Fig. 26.

Breakdown time delay for a series of 300 pulses (a) in darkness and (b) under illumination. The light pulse is delayed relative to the voltage pulse wavefront by 0.3 ms. Ne, 0.6 Torr [66]. © IOP Publishing. Reproduced with permission. All rights reserved.

For pulses with a linearly growing wavefront, the breakdown potential Ub was measured. Figure 27 shows the results of such measurements for three series of 50 successive voltage pulses with a wavefront steepness of 5 kV/ms in darkness (a) and upon illumination with the LED of a region 5 cm away from the anode (b, c). Light pulses with a duration of 10 μs were delayed relative to the moment of the onset of voltage growth by t0 = 0.15 or 0.4 ms. The heavy shorter lines represent the voltage at the moment of the light pulse, U(t0), and the thin longer lines are drawn through the points with the minimum Ub = Umin, which is the same for all three cases. Light pulses reduce the scatter of points, and the effect is most noticeable when the delay t0 is equal to or slightly smaller than t*, where t* is such that U(t*) = Umin. In this case, the scatter practically disappears and Ub = Umin. For t0 > t*, all breakdowns occur in the interval between Umin and U(t0).

Fig. 27.

Breakdown voltage for a series of 50 pulses (a) in darkness and (b, c) under illumination. The light pulse is delayed relative to the onset of voltage growth by (b) 0.15 and (c) 0.4 ms. Ne, 0.6 Torr, and dU/dt = 5 kV/ms [66]. © IOP Publishing. Reproduced with permission. All rights reserved.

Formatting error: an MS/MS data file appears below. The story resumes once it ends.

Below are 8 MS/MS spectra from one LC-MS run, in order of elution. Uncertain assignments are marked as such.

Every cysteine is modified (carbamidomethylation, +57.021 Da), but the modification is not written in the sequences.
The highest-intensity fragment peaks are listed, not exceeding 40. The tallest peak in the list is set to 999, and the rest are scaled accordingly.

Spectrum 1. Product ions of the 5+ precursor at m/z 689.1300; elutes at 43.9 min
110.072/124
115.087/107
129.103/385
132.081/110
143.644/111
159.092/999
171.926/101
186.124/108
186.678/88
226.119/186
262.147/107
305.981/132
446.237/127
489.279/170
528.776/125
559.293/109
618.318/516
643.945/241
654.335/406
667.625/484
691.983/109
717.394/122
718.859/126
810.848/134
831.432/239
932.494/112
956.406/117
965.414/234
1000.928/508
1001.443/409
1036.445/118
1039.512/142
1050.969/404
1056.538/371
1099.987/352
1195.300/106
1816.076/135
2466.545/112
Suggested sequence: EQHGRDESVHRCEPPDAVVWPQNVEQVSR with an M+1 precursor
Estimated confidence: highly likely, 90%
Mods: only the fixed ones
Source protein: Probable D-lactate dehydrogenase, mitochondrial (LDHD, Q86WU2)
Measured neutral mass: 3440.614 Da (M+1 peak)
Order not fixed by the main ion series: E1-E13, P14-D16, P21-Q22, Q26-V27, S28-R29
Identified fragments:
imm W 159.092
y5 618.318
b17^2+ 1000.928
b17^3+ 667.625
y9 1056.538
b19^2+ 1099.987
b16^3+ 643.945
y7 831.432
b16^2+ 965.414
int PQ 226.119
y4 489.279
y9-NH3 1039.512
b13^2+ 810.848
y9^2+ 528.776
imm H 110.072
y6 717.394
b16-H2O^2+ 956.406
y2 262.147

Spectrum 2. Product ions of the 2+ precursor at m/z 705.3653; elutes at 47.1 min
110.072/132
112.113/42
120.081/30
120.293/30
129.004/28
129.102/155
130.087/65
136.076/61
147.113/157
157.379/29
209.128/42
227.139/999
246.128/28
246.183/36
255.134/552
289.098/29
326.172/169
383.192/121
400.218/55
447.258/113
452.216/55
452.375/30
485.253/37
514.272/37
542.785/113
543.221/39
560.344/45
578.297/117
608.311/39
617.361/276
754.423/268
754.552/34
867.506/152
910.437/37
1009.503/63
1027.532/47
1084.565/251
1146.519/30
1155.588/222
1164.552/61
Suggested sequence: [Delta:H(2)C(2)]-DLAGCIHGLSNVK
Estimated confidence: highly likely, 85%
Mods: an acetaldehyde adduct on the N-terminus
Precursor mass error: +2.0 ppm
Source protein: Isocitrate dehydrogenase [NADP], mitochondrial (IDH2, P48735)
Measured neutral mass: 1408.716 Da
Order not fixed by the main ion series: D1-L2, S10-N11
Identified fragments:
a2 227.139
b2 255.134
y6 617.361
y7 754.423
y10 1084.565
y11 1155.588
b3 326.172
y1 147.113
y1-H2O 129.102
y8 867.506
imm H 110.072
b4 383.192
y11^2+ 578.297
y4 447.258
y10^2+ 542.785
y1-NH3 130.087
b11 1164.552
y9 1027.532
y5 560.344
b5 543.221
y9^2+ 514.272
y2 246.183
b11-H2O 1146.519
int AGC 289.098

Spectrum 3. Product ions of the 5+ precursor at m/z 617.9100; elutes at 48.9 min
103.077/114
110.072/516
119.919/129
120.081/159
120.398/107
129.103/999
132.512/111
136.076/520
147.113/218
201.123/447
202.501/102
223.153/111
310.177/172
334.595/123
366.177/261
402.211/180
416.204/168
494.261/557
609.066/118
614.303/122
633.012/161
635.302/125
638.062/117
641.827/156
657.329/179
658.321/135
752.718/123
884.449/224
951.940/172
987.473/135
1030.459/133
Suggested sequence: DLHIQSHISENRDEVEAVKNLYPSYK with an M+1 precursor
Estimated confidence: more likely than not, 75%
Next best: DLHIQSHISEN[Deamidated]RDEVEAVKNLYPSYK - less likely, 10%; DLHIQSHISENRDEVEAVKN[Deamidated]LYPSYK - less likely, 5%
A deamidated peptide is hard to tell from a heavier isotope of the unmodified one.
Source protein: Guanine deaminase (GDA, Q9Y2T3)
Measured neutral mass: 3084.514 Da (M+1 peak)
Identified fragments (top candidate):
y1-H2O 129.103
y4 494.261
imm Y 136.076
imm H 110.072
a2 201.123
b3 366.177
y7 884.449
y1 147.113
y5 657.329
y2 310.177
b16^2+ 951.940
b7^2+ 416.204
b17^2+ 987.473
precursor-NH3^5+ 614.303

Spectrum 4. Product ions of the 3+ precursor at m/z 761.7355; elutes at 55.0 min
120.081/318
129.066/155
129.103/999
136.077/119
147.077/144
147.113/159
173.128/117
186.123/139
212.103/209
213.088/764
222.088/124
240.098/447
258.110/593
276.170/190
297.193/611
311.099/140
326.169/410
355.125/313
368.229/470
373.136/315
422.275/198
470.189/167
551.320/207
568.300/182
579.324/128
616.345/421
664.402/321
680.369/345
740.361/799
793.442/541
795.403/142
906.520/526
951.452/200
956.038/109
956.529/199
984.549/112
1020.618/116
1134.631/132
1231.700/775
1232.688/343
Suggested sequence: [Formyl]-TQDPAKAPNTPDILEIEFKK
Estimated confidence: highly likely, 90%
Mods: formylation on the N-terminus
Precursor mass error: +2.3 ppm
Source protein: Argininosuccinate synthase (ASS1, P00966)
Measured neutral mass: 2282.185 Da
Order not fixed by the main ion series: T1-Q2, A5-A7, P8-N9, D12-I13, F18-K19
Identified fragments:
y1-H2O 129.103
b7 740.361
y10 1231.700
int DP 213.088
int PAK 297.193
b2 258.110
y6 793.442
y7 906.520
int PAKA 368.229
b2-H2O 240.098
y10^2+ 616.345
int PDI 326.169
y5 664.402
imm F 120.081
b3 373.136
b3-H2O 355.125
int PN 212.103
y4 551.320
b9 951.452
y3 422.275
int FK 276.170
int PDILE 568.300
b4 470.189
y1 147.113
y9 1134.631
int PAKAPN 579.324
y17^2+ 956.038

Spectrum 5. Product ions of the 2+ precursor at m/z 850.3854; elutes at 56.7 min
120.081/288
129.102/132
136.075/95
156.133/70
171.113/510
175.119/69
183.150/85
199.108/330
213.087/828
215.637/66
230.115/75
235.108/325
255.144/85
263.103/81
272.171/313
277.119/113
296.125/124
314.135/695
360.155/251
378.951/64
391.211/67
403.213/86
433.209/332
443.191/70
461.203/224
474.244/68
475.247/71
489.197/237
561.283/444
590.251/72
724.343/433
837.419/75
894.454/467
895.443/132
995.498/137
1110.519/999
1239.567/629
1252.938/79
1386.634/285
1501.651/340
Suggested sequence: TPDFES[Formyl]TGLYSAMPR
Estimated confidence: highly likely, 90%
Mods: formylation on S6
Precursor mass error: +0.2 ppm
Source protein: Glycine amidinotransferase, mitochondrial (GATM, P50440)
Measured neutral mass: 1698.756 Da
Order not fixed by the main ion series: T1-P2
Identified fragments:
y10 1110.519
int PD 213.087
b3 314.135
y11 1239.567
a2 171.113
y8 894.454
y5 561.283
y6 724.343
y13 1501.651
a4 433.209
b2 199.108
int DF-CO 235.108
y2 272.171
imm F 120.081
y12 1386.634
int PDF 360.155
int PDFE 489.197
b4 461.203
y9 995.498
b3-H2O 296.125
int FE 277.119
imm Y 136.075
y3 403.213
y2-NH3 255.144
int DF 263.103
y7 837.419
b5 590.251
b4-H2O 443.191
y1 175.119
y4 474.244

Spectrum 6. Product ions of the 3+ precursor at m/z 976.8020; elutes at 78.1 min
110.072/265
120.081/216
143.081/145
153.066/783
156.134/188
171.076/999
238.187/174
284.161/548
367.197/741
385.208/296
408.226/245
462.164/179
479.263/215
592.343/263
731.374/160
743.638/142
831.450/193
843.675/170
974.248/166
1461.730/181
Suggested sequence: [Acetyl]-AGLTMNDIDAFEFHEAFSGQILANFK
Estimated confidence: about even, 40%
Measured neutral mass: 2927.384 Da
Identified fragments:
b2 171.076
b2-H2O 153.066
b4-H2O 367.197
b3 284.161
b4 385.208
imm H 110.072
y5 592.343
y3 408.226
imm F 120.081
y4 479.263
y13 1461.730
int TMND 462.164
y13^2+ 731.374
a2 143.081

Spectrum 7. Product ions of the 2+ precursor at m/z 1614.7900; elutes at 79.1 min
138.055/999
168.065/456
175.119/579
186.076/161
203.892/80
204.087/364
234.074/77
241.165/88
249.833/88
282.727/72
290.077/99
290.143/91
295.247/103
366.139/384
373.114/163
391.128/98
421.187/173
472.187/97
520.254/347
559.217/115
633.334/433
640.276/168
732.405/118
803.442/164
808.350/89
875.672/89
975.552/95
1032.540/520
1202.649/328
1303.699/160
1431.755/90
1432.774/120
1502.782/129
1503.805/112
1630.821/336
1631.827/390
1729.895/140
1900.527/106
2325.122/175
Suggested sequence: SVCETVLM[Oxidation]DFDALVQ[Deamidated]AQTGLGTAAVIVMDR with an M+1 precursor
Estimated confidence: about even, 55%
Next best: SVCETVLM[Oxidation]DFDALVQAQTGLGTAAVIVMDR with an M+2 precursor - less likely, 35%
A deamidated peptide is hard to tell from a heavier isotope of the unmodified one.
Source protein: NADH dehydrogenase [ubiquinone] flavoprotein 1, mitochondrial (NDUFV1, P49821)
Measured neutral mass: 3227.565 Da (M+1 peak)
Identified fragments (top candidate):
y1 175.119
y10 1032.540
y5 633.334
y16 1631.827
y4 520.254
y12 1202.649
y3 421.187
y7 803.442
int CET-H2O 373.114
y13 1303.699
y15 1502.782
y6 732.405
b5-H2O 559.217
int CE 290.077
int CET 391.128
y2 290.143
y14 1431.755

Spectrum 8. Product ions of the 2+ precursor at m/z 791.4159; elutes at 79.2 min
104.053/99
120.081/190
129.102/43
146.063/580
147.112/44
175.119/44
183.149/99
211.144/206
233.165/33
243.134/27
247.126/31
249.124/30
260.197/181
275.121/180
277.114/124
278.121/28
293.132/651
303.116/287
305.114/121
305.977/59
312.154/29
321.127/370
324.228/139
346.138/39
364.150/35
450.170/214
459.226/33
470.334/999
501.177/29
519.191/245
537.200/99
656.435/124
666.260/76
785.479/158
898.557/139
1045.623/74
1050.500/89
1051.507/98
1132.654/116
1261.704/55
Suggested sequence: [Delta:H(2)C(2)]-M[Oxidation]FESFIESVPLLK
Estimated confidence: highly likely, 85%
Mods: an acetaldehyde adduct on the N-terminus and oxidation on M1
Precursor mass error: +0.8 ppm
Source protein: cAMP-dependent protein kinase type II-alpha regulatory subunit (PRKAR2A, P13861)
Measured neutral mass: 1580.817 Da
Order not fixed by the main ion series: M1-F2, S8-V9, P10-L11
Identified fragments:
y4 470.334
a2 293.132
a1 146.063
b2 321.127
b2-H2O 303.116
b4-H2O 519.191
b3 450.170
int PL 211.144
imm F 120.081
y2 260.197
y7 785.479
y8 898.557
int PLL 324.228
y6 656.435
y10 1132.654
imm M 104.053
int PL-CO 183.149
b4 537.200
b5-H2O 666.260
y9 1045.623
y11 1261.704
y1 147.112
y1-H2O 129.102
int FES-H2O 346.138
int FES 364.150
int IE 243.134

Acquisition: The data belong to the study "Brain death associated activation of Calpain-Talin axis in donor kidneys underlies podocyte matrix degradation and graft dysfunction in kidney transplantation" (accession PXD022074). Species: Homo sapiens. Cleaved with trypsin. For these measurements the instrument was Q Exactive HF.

Obviously, the cause of the observed effects in all cases shown in Figs. 24–27 should be sought in the behavior of the breakdown time delay td, more precisely, its statistical component ts. The value of ts is determined by the production rate of “effective” electrons (formula (3)). The question of possible mechanisms of electron emission under irradiation was discussed in [65, 66, 71, 72, 88]. The authors of [71] and then of [72] considered as such a mechanism optically stimulated exoelectronic emission (OSEE). This is a special case of the so-called exoelectronic emission: the emission of electrons from the surface of a body upon preliminary excitation by external action [99]. In [71, 72], it was assumed that such excitation could occur upon contact of the wall with the plasma of the previous discharge pulse—an assumption not supported by any justification. Earlier, OSEE was suggested as a mechanism of the influence of visible light on the ignition of a corona discharge in a tip–plane gap [100]. In that case, there was evidence that the excitation really occurred; it was caused by mechanical surface treatment. In [72], vibrational excitation of N2 molecules under illumination was also considered as a mechanism of the action on a breakdown, which had to lead to a decrease in the ionization threshold (nitrogen was present as a component of the mixture or as an impurity). In reality, such a mechanism is excluded, because optical transitions between the vibrational levels of N2 are forbidden.